MLC Life Insurance is the latest insurer to put its weight and support behind the perpetuation of life insurance commissions in Australia.
It released a statement in which it strongly argues the case for the continuation of life insurance commissions.
The insurer’s statement, penned by its Chief of Group and Retail Partners, Sean McCormack, focuses on issues surrounding the ongoing viability and sustainability of life insurance advice.
In a reference to the Banking Royal Commission’s recommendation 2.5 on the future of life insurance commissions, McCormack notes that it’s debatable whether underinsurance should be the anchor for the 2021 ASIC review (see: Royal Commission Flawed Rationale…?). “After all,”, says McCormack, “…the LIF reforms that took effect in 2018 were intended to improve the quality of advice by addressing the findings of ASIC Report 413 Review of Retail Life Insurance Advice. This would presumably be an appropriate and worthy focus of ASIC’s review,” he said.
While acknowledging from the outset that client interests have to come first, McCormack also states his and his company’s strong belief in quality, lifelong financial advice. While he says the insurer supports ASIC’s 2021 review of the impact of the Life Insurance Framework remuneration reforms, McCormack adds:
…reducing commissions to zero has the potential to make advised life insurance unsustainable
“…we fear that, without a robust alternative model, reducing commissions to zero has the potential to make advised life insurance unsustainable. Perversely, this could actually increase the risk of Australians relying on insurance arrangements that are not optimised for their circumstances. Moreover, because it is likely only those Australians who are prepared to pay some kind of fee that will receive life insurance advice, those with lesser economic means will be most affected.”
Emphasising the issue of the affordability of financial advice, McCormack noted that clients are served in some way by risk commissions because they offset the cost to access financial advice. He said that, like any professional service providers, advisers who provide value to clients deserve to be adequately compensated for their time, service and expertise.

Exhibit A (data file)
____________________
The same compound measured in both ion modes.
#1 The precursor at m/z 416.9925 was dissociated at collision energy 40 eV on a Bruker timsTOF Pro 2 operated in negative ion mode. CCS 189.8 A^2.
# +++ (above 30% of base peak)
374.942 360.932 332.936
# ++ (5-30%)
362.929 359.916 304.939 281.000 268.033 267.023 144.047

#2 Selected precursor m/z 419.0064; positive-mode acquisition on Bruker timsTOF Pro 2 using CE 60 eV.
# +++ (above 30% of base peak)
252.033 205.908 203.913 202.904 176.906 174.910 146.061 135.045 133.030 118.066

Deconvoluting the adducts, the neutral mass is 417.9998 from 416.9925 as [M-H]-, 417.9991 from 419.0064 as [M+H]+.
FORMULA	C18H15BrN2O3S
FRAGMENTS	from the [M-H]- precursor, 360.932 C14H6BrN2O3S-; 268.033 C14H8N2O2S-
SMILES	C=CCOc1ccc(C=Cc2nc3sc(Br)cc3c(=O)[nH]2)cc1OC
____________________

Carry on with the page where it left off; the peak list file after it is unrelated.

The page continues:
In articulating research that breaks down all the component elements and their associated time, effort and cost involved in packaging a life insurance advice services, McCormack points out that this only relates to up-front advice: “Good advice doesn’t stop once a client gets cover,” he said, adding, “Often absent from the commissions debate is the important, ongoing support advisers provide to their clients. This work goes to the heart of what represents good advice.”
Good advice doesn’t stop once a client gets cover
He says advisers cannot provide their initial and ongoing services and support without a remuneration arrangement that will sustain a business, and argues this is what renewal commissions paid to advisers by insurers recognises.
In reaffirming the insurer’s concern about risk commissions ‘reducing to zero’, as speculated by Commissioner Hayne, McCormack says MLC Life Insurance is in favour of a robust system that gets good insurance solutions into clients’ hands, and allows advisers to make a reasonable and sustainable income: “Currently, commissions play a part in that model however, if we’re going to move away from them, then we need to be very clear about how the new system is going to work. It is not clear at the moment what that new system looks like or how it will work.”
McCormack says his company urges the Government to carefully consider the way in which this recommendation is implemented. “If there are to be changes to commissions, any alternative model has to be viable for both clients and advisers.”
MLC’s recommendation, says McCormack, is to put the client in control and offer choice:
“Where a client wants to have the cost of their upfront advice offset by commissions, and to keep commissions in place to ensure ongoing support from their adviser over the life of their policy, they should be able to do so. However, if clients are comfortable to pay a fee, product manufacturers should provide a reduction in premiums that reflects the lower cost to them when commissions are removed. This reduction should be both upfront and ongoing,” argues McCormack.
Click here to access the full statement released by MLC Life Insurance this week, in which McCormack concludes by noting:
“MLC Life Insurance believes that Australians are better off with access to good, ongoing financial advice, and we support a sustainable advice sector in which commissions currently play an important role.”